Discourse / Editorials / October 7, 2010

Notes on: Fascism

The usage of the term ‘fascism’ in today’s political and social sphere is an interesting phenomenon. The word is used by the left to decry elements of America’s decent into a plutocratic police state and by the right to describe what they see as a socially controlling federal government. On both sides it is often used by the dramatically passionate and politically uneducated, by entertainers posing as newscasters and hipsters trying to look cool by tossing out buzzwords. More often than not, the usage of the word is met by hostile reactions. These reactions are regularly not in regards to the context of the discussion, but rather against the associations that the word bears. What is fascism and where did it come from? More importantly, can we afford to assume that its manifestation in Nazi Germany and Fascist Italy was nothing more than a historical mishap, and thus unrepeatable?

Fascism grew into a socio-cultural movement in the late-1910’s in Italy. It advocated a strong singular national identity, a glorification of war and chauvinism, a business-dominated class system and a moral imperative based around aggressive self-determination all whilst advocating for the absolute power of the fascist institution. With increased militaristic and anti-communist sentiment in Italy in the early 1920‘s, Italy quickly became enamored with fascism and the flamboyant Benito Mussolini.

Indeed, one of Fascisms main fascinations is with this sort of character. A person who can speak in a long-winded and passionate way and stir the emotions of her or his listeners towards some patriotic tragedy is a common sight in such movements. This stems from fascism’s reliance on the “heroic” figure, a larger-than-life person who is endowed by the imagery of traditional folklore and contemporary nationalist identity. Simply by dramatic gesturing can these figureheads condemn citizens to a patriotic fervor. These people, who can speak about nothing and garner wide support form the populace, are those not to be ignored.

Another main tenet of fascism is its dedication to maintaining and increasing the states coercive ability. This can be achieved through empowering the police force through increased numbers, enacting certain laws and altering the social acceptability of such coercive force. The resulting high prison population is then justified by the notion of maintaining “law and order.” Through fear and the threat of social ostracism it stifles dissent.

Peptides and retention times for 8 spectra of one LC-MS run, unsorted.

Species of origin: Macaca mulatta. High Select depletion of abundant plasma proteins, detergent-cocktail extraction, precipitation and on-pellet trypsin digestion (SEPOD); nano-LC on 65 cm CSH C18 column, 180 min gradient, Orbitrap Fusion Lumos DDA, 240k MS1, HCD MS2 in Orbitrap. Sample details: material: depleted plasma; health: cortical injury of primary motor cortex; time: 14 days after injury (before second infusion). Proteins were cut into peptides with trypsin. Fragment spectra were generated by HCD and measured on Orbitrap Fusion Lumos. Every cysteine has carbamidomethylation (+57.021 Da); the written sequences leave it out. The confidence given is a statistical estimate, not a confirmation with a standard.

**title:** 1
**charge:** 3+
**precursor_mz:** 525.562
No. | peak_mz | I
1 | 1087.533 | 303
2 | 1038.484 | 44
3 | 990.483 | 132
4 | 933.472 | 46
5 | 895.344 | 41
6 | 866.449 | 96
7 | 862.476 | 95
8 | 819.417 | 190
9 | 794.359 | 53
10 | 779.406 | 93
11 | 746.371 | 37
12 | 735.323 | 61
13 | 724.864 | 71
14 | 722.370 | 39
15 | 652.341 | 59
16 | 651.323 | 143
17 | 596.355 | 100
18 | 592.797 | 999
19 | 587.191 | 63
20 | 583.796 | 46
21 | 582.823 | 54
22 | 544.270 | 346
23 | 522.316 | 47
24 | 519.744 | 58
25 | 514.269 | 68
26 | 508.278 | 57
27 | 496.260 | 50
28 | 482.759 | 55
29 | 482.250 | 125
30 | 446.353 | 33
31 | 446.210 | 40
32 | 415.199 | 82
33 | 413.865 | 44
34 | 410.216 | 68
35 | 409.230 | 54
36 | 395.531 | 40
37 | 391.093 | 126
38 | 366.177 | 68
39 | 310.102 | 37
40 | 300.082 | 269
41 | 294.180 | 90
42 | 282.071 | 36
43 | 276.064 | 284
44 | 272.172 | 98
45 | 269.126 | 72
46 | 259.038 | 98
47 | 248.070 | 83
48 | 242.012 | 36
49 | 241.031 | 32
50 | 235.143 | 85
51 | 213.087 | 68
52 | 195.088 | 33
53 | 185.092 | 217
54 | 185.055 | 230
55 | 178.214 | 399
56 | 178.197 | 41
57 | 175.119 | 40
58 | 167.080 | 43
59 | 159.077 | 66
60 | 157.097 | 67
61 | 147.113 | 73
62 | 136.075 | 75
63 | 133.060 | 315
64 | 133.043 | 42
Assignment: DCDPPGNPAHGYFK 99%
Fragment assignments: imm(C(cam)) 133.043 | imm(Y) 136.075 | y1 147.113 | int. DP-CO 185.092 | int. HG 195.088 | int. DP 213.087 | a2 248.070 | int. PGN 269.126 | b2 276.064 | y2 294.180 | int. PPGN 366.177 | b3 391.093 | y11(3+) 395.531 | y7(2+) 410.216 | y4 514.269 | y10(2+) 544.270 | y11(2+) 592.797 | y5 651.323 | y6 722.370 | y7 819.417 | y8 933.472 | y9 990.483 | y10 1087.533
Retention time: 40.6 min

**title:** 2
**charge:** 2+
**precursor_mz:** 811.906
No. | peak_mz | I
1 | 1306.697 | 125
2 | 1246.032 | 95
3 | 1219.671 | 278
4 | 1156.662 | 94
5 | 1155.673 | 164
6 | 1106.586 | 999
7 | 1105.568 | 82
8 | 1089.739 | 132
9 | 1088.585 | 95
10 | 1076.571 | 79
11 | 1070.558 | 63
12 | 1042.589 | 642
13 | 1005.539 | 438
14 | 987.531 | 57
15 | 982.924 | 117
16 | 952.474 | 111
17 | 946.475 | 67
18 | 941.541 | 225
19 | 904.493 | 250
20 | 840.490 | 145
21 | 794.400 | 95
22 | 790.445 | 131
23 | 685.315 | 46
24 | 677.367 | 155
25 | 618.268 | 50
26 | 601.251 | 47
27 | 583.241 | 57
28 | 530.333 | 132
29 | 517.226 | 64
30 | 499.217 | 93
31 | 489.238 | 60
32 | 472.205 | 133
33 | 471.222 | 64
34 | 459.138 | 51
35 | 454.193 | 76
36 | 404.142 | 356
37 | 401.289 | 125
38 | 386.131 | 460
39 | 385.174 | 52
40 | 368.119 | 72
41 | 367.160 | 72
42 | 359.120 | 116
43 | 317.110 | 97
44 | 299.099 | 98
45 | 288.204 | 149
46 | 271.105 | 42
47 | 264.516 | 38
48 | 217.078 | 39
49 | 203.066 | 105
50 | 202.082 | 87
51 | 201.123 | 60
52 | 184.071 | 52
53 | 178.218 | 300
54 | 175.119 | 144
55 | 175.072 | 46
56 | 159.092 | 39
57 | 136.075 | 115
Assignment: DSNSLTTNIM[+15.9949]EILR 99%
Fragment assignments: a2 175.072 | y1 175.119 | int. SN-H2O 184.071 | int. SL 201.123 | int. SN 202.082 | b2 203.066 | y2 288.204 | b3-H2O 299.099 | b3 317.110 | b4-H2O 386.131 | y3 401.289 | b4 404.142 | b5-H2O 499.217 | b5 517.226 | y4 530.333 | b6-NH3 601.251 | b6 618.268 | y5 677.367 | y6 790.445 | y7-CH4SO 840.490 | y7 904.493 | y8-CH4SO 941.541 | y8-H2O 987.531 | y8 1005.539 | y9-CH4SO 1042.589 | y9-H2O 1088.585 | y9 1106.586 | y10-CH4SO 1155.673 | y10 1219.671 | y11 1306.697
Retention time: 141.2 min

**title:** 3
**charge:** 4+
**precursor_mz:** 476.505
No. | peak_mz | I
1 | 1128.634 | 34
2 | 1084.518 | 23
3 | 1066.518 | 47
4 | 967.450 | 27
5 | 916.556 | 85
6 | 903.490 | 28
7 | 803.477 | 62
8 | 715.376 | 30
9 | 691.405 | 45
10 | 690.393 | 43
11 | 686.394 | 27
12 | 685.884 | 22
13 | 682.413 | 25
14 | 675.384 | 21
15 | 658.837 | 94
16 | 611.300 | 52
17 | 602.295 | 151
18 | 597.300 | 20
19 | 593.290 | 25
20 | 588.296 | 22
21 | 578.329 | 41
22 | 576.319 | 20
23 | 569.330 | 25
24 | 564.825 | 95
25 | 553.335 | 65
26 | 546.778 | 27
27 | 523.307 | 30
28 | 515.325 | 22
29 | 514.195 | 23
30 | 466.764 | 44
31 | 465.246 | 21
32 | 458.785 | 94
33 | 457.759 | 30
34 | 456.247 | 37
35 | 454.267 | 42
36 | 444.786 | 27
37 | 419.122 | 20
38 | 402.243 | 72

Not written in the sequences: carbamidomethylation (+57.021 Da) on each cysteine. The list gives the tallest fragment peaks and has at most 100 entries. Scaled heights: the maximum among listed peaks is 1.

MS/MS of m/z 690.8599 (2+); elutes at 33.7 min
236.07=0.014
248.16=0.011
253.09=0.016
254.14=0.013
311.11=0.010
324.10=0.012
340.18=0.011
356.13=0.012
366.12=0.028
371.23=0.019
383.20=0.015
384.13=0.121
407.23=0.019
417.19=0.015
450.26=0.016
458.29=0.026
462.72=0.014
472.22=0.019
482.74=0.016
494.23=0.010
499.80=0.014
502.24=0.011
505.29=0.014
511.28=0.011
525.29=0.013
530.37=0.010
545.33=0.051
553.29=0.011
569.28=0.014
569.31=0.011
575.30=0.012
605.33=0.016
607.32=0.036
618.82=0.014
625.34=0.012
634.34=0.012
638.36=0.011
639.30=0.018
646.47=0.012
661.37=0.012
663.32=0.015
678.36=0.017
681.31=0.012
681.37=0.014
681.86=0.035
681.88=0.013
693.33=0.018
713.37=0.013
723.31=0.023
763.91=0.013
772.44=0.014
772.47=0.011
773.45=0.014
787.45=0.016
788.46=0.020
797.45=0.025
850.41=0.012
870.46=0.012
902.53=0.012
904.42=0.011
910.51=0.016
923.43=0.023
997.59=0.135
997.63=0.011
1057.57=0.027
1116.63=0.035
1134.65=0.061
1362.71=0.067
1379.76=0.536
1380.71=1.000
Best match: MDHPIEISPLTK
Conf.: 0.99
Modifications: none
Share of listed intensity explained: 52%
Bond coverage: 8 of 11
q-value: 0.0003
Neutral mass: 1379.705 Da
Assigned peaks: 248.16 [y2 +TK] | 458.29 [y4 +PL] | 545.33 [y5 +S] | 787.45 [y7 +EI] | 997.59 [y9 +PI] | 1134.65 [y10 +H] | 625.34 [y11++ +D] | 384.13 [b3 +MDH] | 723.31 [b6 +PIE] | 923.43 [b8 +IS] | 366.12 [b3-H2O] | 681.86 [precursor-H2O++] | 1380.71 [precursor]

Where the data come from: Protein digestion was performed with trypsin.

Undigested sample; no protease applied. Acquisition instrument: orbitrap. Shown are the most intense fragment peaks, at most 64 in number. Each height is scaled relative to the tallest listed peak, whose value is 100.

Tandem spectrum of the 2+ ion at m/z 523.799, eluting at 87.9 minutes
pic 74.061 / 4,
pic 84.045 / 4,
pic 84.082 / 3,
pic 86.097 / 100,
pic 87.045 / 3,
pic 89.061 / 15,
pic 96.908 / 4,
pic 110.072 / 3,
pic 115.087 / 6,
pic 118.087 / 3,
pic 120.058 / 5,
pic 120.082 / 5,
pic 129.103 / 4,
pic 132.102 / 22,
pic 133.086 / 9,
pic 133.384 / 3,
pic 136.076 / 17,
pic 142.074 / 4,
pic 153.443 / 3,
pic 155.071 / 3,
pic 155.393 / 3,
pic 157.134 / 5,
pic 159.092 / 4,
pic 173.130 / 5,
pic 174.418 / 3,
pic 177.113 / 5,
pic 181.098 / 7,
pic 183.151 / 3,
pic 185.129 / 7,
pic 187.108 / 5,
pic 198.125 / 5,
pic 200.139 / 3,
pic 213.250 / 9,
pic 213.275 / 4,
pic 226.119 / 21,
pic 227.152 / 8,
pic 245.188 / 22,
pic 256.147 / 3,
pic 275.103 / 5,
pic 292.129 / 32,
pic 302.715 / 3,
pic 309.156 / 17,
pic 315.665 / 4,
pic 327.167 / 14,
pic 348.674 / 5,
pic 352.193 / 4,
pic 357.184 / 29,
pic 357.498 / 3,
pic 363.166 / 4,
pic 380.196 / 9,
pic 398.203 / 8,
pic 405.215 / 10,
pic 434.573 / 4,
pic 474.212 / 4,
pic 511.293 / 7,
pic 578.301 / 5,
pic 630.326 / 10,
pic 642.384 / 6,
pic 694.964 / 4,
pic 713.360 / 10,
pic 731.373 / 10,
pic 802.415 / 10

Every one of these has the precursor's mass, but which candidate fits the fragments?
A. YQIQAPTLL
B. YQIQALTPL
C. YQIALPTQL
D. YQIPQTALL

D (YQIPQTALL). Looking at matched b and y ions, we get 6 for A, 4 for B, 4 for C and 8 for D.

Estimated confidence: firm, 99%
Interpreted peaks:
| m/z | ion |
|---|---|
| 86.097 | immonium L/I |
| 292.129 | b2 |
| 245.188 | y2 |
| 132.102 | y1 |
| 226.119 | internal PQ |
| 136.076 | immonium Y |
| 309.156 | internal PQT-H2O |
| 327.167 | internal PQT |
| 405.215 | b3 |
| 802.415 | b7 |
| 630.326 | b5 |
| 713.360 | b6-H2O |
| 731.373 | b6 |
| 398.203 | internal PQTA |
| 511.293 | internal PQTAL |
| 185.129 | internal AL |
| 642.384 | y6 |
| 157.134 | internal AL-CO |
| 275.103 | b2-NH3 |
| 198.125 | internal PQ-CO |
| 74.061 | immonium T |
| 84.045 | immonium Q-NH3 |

Fascism also relies on a strong and self-perpetuating military force that engages itself wherever and whenever possible as to justify its massive budget. The military must have ties to the nation’s industrial sector to tie weapons production to the domestic economy. It also relies heavily on a national sentiment that can be readily detached from any moral concern. The concept of the “heroic figure” is important here. The figure becomes abstracted and enshrined in order to detach the national sentiment from the reality and to provide a barrier against those who would question it, labeling them as unpatriotic.

The foundation for all of this is a strong cultural monolith that combines politics and national identity with entertainment and kitsch propaganda. Certain social notions must be absolute in the eyes of the political institution and the populace must accept it, this being done through fear and socio-cultural manipulation. When the citizen can no longer tell the difference between news and entertainment, the truth and what is said to be the truth, reality and the reality that we want, then the time is ripe for fascism.

A fascist rarely calls oneself a fascist, but I would still deny that any American mainstream political figure wishes this nation to move in that direction. However, it is always important to ask whether perhaps we’ve let ourselves slip in certain areas without fully realizing it. Our massive military presence across the world, our widespread police apparatus and a prison population that dwarfs all other nations are a blaring issue. The continued division in equality between races, classes,and genders is another. The drugging effects of the entertainment sector and the populace’s lack of political action is probably the most important. How can we justify these things in a democracy? Can a nation have fascist concepts at the head of its operating ideology whilst the citizens remain ignorant of its actuality?

While there are many questions and the term fascism itself is often misused and disregarded as nothing but slander, it is a political phenomenon and a human failure that must constantly be studied. We cannot afford to lose hold of its definition and how that definition is mirrored in the actual political sphere. Most importantly, we must know what to do if we find that the definition and the reality begin to look like our situation.

Abraham Diekhans-Mears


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